The seven sins of programmers

Fixing bugs in the coder, not the code

This article was sponsored by:
Addison Wesley/Prentice Hall
Power up | Easy

By Steven Goodwin

Online on: 2007-04-11

Programmers. The system administrators worship their bit twiddling capabilities. The users exchange vast quantities of beer for new features and tools. And the project managers sell their souls when they make the magic work. But inside the average programmer’s psyche are several demons that need exorcising.

This is all too common in programmers. Instead of asking whether a particular function exists, or for the best way to retrieve data from the system, a proud programmer is likely to write their own. Especially when faced with a large, or unfamiliar, code base. By re-inventing the wheel there are now two very similar routines. Not only does this increase the code size, it doubles the amount of maintenance required, creates another opportunity for bugs, and adds inconsistency. Later, when another programmer sees these two functions, they will have to choose between them. Which one will depend on their mood (are they also too proud to seek help?), who’s on holiday or who’s outside smoking, at the time! This can equally be applied to duplicate constants, member variables or structures.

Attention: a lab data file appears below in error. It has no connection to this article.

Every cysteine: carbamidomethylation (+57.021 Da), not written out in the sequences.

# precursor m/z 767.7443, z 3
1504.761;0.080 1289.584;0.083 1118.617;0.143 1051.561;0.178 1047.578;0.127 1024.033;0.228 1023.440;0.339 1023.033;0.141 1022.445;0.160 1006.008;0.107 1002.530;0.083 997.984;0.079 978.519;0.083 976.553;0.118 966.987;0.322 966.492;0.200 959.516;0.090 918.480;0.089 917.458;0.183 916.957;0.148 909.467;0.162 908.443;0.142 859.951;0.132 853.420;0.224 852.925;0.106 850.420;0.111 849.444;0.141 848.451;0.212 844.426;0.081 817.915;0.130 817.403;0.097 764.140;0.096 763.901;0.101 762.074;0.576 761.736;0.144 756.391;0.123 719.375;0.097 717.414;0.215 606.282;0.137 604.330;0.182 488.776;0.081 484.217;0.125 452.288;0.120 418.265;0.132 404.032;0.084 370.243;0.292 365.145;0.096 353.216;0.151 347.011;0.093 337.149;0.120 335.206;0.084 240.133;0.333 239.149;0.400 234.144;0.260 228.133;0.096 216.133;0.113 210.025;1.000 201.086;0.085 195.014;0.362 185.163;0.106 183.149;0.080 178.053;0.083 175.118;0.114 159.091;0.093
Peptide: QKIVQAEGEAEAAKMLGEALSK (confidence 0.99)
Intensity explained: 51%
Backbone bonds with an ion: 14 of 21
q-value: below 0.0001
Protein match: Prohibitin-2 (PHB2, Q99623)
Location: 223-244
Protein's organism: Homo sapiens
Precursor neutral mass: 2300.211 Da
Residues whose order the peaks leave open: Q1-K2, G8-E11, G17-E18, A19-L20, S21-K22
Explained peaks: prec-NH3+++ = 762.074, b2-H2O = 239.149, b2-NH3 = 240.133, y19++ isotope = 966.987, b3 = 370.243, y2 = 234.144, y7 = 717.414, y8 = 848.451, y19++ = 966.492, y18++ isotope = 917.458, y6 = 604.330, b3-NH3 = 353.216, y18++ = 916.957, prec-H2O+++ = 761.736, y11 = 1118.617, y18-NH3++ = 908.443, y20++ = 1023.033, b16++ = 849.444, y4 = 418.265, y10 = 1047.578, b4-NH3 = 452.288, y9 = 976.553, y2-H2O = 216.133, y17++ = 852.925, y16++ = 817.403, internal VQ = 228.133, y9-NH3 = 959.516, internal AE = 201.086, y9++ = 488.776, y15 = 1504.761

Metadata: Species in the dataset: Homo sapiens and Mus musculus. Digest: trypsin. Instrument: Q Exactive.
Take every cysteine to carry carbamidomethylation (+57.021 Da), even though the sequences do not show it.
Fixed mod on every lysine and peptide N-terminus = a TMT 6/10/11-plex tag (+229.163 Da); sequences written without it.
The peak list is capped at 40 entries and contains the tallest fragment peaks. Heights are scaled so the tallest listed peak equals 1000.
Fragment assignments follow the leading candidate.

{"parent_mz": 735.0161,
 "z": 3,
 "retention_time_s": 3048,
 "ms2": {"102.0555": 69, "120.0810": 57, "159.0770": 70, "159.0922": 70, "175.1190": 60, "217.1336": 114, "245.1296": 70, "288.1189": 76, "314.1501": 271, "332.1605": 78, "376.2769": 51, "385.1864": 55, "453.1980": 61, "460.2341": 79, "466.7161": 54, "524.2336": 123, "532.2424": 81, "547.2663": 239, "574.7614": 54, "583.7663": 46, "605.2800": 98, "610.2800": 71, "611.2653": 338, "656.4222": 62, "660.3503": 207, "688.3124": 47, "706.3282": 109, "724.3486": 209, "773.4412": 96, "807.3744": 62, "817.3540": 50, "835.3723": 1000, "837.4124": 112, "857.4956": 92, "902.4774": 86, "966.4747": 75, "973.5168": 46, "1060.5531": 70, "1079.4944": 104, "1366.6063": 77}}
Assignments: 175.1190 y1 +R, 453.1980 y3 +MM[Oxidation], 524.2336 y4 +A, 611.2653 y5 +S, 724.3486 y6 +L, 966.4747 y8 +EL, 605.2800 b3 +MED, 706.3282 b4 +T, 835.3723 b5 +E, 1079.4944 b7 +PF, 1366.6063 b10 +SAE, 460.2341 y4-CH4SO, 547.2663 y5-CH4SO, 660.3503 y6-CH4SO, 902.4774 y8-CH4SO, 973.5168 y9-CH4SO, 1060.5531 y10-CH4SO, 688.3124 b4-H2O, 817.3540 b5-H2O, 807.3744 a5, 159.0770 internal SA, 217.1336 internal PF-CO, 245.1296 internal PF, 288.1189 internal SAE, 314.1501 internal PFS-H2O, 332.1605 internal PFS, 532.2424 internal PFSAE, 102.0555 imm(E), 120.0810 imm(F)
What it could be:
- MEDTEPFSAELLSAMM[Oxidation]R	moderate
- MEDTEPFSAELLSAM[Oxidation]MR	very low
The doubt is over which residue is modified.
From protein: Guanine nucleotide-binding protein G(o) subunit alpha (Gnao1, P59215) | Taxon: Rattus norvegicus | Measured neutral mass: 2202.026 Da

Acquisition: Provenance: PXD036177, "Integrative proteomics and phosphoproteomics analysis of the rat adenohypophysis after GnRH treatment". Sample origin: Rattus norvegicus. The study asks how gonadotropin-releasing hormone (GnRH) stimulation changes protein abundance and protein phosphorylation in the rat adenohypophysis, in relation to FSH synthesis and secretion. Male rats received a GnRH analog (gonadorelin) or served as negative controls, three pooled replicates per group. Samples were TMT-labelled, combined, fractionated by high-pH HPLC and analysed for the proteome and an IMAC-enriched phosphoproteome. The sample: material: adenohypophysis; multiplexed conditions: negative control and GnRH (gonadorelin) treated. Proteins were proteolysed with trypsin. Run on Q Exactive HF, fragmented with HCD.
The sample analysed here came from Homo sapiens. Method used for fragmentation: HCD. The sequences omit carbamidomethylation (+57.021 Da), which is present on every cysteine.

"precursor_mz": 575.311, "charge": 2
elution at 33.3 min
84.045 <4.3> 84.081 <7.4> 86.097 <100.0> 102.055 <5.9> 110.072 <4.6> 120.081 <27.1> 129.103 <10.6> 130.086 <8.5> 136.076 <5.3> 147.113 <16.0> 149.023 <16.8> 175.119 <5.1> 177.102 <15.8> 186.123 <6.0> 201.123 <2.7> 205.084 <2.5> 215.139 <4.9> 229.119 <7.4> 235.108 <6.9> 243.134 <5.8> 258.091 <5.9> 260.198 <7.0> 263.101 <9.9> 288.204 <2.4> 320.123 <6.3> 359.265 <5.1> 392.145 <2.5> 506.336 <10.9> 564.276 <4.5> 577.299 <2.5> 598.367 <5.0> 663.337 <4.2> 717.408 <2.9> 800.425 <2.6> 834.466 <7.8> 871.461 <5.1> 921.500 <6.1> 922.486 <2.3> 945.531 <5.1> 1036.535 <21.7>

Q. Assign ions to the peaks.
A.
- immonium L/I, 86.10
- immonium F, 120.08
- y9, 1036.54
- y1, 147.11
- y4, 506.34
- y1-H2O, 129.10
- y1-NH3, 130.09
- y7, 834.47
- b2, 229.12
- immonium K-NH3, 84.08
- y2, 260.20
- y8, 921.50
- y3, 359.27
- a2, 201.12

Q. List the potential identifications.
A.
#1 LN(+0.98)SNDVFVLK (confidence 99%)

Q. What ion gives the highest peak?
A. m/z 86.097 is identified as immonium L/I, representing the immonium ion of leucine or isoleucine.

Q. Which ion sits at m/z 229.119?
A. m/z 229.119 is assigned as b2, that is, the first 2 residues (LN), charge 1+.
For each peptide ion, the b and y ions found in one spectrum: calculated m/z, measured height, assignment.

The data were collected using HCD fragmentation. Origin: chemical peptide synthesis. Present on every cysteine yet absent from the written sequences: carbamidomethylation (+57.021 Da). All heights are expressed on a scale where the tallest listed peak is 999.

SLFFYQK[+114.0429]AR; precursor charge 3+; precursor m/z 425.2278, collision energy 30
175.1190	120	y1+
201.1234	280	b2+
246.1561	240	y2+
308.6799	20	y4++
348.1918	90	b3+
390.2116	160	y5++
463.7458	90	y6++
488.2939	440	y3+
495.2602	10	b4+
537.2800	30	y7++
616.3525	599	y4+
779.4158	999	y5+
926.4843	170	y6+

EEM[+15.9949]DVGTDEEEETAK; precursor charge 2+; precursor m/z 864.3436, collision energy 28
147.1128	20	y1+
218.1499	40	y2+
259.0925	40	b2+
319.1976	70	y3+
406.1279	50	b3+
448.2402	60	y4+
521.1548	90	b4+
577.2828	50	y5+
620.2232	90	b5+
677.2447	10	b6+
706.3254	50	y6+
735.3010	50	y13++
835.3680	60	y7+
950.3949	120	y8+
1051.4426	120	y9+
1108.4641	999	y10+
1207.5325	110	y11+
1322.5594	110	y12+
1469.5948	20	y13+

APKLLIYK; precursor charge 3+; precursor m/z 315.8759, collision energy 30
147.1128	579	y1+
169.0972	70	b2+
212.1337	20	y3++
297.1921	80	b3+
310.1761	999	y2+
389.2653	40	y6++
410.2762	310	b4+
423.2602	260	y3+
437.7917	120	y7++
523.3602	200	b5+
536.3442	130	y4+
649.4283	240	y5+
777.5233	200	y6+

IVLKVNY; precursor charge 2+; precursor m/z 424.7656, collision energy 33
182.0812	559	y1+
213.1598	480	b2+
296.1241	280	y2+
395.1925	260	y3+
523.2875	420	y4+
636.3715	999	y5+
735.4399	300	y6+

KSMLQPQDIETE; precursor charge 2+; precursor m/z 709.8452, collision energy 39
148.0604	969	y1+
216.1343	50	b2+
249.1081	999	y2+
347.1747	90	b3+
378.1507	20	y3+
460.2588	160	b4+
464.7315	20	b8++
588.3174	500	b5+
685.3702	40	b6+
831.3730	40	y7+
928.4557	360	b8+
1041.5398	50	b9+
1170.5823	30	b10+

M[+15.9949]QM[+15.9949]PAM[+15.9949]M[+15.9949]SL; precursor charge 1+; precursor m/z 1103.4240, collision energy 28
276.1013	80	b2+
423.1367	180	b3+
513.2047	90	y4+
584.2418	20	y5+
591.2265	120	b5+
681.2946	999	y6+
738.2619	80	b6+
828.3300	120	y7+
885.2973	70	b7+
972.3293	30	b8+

Code reviews… must focus on the code, not the coder

Code reviews with a senior team member can help quell a developer’s pride, and guide the other developers in the appropriate direction. This is basic employee training, and one that is simple to implement. Reviews also force the developer to reason each decision made, and justify the creation of new utility routines, perhaps explaining to the lead why existing standard code was not used. To be constructive the review must focus on the code, not the coder, and support free flowing ideas, regardless of the relative seniority of the reviewers. Remember that if the developer is too proud they’ll be closed to ideas, or won’t suggest improvements.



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